Three First-Year Students Receive Law School's Top Scholarships

Roberts, Hoover, Musselman

Lindsay Roberts (left) was named a Jefferson Law Fellow, while Kenneth Hoover and Laura Musselman received Hardy Cross Dillard Scholarships.

August 30, 2011

Three members of the Class of 2014 have received the University of Virginia School of Law's most prestigious scholarships.

Laura Musselman and Kenneth Hoover received Hardy Cross Dillard Scholarships, named in honor of the Law School's fourth dean, a 1927 graduate and retired judge of the International Court of Justice.

Lindsay Roberts was named a Jefferson Law Fellow. Jefferson Fellowships are awarded University-wide in recognition of leadership, scholarship and citizenship.

Both the Dillard and Jefferson Law Fellow scholarships provide full tuition and a stipend to recipients.

'Lindsay, Ken and Laura are going to be exceptional law students and alumni and are most deserving of their scholarships," said Jason Wu Trujillo '01, who led the Law School's admissions effort until joining the Law School Foundation as a leadership gifts officer in June. "I look forward to following their careers."

The three recipients were selected from the Law School's entering class, which had the lowest acceptance rate and highest median grade-point average in the school's history. (Class of 2014 Profile)

Kenneth Hoover
Dillard Scholar

Hometown: Dallas, Penn.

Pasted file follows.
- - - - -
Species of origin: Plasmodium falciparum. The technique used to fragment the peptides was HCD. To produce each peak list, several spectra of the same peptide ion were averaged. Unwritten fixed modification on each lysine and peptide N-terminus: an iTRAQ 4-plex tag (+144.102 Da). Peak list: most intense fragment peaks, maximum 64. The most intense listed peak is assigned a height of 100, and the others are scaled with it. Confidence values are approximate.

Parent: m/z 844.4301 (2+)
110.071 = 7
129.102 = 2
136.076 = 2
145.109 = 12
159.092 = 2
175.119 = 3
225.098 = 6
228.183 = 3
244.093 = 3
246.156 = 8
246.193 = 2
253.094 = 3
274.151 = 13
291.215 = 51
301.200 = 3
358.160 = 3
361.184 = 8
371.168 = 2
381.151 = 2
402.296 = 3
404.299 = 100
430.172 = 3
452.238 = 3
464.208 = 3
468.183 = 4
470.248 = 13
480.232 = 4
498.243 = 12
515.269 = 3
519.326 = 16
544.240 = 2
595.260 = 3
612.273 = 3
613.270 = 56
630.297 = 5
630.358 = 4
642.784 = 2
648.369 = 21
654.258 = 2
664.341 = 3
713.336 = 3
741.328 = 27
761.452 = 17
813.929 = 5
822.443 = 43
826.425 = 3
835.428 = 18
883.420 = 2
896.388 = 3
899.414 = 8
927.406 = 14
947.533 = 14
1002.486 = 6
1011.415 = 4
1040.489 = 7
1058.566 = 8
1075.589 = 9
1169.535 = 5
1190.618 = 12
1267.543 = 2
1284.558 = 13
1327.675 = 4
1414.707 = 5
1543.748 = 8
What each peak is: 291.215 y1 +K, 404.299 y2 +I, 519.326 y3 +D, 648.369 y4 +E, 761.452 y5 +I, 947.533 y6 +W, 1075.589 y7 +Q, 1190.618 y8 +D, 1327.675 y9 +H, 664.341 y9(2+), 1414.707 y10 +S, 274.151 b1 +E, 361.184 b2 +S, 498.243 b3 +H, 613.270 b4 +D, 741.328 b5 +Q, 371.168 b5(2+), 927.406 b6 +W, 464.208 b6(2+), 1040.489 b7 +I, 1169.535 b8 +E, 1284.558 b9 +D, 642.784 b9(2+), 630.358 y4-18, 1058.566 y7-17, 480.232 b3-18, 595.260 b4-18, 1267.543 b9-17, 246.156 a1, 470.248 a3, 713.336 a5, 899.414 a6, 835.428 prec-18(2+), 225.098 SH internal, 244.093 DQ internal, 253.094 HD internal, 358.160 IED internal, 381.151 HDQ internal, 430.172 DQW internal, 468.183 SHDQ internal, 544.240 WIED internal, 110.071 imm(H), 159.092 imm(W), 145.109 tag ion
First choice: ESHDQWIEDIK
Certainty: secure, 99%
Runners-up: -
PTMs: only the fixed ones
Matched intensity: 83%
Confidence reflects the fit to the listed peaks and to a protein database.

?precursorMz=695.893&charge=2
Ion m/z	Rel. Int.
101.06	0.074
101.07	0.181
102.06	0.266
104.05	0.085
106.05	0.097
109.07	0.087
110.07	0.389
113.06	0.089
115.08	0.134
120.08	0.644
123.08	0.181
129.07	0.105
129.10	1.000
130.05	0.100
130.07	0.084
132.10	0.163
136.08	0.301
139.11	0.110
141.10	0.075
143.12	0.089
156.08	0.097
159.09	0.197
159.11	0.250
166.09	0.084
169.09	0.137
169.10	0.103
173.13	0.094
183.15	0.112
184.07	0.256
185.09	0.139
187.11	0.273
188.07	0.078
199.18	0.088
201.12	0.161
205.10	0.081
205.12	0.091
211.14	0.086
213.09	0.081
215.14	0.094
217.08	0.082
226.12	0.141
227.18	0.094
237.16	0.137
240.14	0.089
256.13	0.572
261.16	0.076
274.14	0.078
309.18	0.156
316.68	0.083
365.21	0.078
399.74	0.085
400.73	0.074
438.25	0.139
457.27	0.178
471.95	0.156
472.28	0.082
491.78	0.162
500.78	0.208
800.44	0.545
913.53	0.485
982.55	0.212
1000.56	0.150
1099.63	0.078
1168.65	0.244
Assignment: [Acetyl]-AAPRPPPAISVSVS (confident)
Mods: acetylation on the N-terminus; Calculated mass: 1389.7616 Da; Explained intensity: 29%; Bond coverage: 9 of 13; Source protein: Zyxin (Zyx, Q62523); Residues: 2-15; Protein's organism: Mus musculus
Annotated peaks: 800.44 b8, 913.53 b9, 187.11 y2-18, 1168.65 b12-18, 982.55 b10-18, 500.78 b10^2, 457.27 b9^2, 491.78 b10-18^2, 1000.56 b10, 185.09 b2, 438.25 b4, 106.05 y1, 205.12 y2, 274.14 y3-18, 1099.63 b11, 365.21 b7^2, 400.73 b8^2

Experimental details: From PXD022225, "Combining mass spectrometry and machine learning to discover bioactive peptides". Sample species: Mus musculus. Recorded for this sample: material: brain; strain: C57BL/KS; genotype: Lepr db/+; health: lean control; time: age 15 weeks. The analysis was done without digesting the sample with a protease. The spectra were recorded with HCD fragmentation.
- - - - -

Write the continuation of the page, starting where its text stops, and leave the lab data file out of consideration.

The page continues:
Education: B.A. in electrical engineering from the U.S. Naval Academy; M.S. in electrical engineering from the University of Pennsylvania

Notable work experience: Following graduate school, I served three years on the nuclear powered fast-attack submarine U.S.S San Juan (SSN-751). While at sea, I led watch teams composed of the best sailors in the Navy, both driving the submarine and operating the submarine's nuclear propulsion plant. In port I helped manage ship maintenance and crew training as the submarine's assistant engineer officer and quality assurance officer, and oversaw maintenance of the nuclear reactor as the reactor control officer.

My most recent assignment was a two-year teaching position in the electrical and computer engineering department at the Naval Academy. It was a great honor to return to my alma mater and not only teach the next generation of officers but also to serve as a mentor to them.

Why law? A good friend introduced me to the field of patent law before I began graduate school. As I learned more about the career and met other patent attorneys, I decided that patent law would be a good fit for me after the Navy. I wanted to remain involved with new technologies and also liked the idea of helping inventors to secure their rights to those technologies. My decision was validated during an internship this summer with the patent attorneys at the Naval Research Laboratory in Washington, D.C. I found the work at NRL intellectually stimulating and enjoyable. Besides, being able to earn a living while learning about cool inventions and being able to work with some of the world's brightest engineers and scientists is hard to pass up.

Why Virginia Law? Coming from the Naval Academy and having spent my entire adult life in the military where nothing gets accomplished without teamwork and a strong sense of camaraderie, Virginia was the only choice for me! In addition, Virginia has a wonderful environment for my family. Every law family we met at UVA said that they have enjoyed their experience here. When my wife and I heard a law student's spouse say that she was going to miss the Virginia Law community after they leave, we knew we had made the right choice.

What would you like to do with your law degree? Following the great experience I had working with the attorneys at NRL, I'd be hard-pressed to choose something other than patent law. That said, I do plan to keep an open mind and am also interested in the Law School's Law & Business Program.